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The case study designs and analytical paths are straightforward and can serve as a source for future research endeavours using a variety of data sources
What do an illegal drug importer, a stolen car exporter, a Hells Angels member, an accountant, and an airplane hijacker have in common? Like most people, they all operate in social networks—and at times, they come together in criminal networks which, though tightly structured and controlled, undergo constant change. Inside Criminal Networks takes a social network perspective to a variety of illegal enterprises, focusing on these organizations’ "flexible order" and the collective coping and adjustment strategies of offenders when key members or opportunities are lost.
Rich with communication data, electronic surveillance material, and other law-enforcement investigative sources, case studies pursue a number of analytical paths into the partnerships, pecking orders, and situations in flux (e.g., street gang presence within drug distribution), and identify central challenges to research (e.g., are these failed networks if members are arrested?). Flexibility is revealed as a driving force as the book examines:
Operational structures and dynamics.
Roles of key and peripheral players.
The tentative balance between efficiency and security.
Criminal network positions and individual traits.
Uses of legitimate actors in illegal settings.
Adaptation when networks are disrupted.
Compellingly written and meticulously presented, Inside Criminal Networks offers rare up-close insights to readers in the criminology and organized crime research fields, and to social network theorists and analysts.
Content Level »Research
Keywords »Crime - Criminal Justice - Criminal Networks - Criminal Organization - Criminology - Gang - Organized Crime - Social Network Analysis - co-offending - drug trafficking - police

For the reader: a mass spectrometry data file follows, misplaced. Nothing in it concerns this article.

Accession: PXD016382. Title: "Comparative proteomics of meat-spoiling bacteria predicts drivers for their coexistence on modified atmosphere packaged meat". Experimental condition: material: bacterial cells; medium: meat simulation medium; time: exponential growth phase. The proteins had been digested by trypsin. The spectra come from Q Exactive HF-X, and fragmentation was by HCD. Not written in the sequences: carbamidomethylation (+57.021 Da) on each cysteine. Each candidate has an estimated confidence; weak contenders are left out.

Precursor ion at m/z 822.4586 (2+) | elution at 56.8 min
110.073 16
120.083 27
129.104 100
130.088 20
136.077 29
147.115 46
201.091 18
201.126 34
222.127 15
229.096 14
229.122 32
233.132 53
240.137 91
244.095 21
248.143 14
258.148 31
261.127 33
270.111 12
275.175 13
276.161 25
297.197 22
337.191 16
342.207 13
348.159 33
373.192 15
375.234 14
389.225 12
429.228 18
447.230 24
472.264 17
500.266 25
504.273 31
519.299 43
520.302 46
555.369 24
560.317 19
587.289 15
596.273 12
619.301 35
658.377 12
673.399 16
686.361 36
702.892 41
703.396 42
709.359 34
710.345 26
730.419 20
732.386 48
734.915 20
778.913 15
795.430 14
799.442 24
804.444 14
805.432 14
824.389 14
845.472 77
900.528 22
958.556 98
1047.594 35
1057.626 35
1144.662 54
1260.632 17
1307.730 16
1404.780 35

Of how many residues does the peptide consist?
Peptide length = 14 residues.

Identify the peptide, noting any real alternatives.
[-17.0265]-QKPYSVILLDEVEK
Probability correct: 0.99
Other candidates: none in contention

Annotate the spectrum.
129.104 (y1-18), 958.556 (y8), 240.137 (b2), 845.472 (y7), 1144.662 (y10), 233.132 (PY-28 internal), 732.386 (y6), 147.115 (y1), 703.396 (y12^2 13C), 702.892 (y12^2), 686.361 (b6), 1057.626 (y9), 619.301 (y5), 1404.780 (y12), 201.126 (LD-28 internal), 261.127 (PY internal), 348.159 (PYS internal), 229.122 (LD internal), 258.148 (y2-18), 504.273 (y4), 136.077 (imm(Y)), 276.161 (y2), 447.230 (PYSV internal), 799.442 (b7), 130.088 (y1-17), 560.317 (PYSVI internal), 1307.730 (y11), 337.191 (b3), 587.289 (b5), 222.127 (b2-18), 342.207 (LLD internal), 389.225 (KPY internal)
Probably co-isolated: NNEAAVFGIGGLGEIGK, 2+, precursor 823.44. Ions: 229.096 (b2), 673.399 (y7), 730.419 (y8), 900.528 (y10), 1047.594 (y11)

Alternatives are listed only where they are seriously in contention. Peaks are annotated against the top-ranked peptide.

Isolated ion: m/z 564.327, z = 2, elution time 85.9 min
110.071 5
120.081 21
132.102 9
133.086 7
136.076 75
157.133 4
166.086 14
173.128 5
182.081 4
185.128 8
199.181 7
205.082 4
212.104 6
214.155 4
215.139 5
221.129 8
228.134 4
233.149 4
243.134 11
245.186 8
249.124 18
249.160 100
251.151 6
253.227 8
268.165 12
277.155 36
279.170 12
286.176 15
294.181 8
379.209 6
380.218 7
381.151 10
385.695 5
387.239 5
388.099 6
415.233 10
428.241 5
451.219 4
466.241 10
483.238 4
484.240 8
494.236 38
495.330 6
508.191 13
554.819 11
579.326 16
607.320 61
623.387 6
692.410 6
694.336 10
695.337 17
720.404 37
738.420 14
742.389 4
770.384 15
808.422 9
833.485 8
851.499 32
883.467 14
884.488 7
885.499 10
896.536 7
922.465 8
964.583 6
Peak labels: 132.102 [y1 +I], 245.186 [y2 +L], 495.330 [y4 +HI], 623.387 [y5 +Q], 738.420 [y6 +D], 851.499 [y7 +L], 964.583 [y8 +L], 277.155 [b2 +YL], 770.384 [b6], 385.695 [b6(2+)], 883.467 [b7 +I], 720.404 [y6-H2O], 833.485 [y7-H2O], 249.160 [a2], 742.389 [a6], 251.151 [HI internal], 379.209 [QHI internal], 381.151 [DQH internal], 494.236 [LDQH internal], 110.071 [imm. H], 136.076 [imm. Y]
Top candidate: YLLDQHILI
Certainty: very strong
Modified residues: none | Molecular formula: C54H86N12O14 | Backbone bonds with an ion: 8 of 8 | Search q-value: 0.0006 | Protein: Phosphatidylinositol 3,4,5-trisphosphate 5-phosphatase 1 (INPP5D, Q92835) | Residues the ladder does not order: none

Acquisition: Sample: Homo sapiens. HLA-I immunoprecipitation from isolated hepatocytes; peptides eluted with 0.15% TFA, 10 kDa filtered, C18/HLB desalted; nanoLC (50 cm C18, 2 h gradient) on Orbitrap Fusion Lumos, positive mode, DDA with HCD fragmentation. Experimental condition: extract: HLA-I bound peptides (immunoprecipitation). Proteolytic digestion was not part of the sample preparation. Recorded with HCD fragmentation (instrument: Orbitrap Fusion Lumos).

Chapter 1: The Criminal Network Perspective 1. A Criminal Network is a Social Network, but… 2. Flexible Order 3. Centrality and Key Player Designations Direct Centrality and Visibility Brokers as Key Players 4. Seek, Rather than Assume, Structure Organization of the Book Chapter 2: Case Study Sources and Designs 1. Case Selection and Access 2. Case Study Descriptions Krebs’ Terrorist Network Project Ciel Project Caviar Projects Siren and Togo Operation Springtime 2001 Street Gangs and Drug Distribution in Montreal North 3. Designing the Criminal Networks The Matrix and the Sociogram Assembling the Final Network Representation 4. Centrality and Analogous Network Measures In the Thick of Things In Between In the Thick of the Thick Less Efficiently In Between Localized Clustering 5. Challenges in Criminal Network Analysis Clarity and Attributes in Relational Data Missing Data Beyond the Final Network Representation Missing Data Within the Final Network Representation Are Central Participants Simply Central Targets of a Police Investigation? Are Law-enforcement Intercepted Networks Simply Failed Criminal Networks? Chapter 3: Partnership Configurations in Illegal DrugImportation 1. Resource-Sharing in Crime 2. Two Networks in One 3. Direct and Indirect Connectivity Within the Ciel Network 4. Conclusion Chapter 4: The Efficiency-Security Trade-off 1. The Network’s Objective and Time-to-Task 2. Snakes and Clusters 3. Centrality Issues and Distinctions 4. Conclusion Chapter 5: Legitimate Strengths in Criminal Networks 1. Legitimate Actors in Criminal Settings 2. Differences Between Trafficker and Non-Trafficker Subsets 3. Seeds in the Network 4. The Direction of Contact 5. Discrete Participants and Pawns 6. Conclusion Chapter 6: Law-Enforcement Disruption of a Drug Importation Network 1. Coding for Criminal Network Dynamics The Context of Control The Uniqueness of the Caviar Case 2. Characteristics of the Overall Caviar Network 3. Changes in the Caviar Network Across Investigative Phases Decentralization and Core Changes Disorder and Accountability 4. Conclusion Chapter 7: Brokerage Qualifications in Ringing Scripts 1. Crime Scripts and Flexibility 2. Merging Crime Script and Social Network Frameworks 3. The Case Study Design Determining Brokerage Qualifications Assessing Participant Removal Impact on Script Permutation 4. Criminal Network Flexibility and Script Permutation Overall Scripts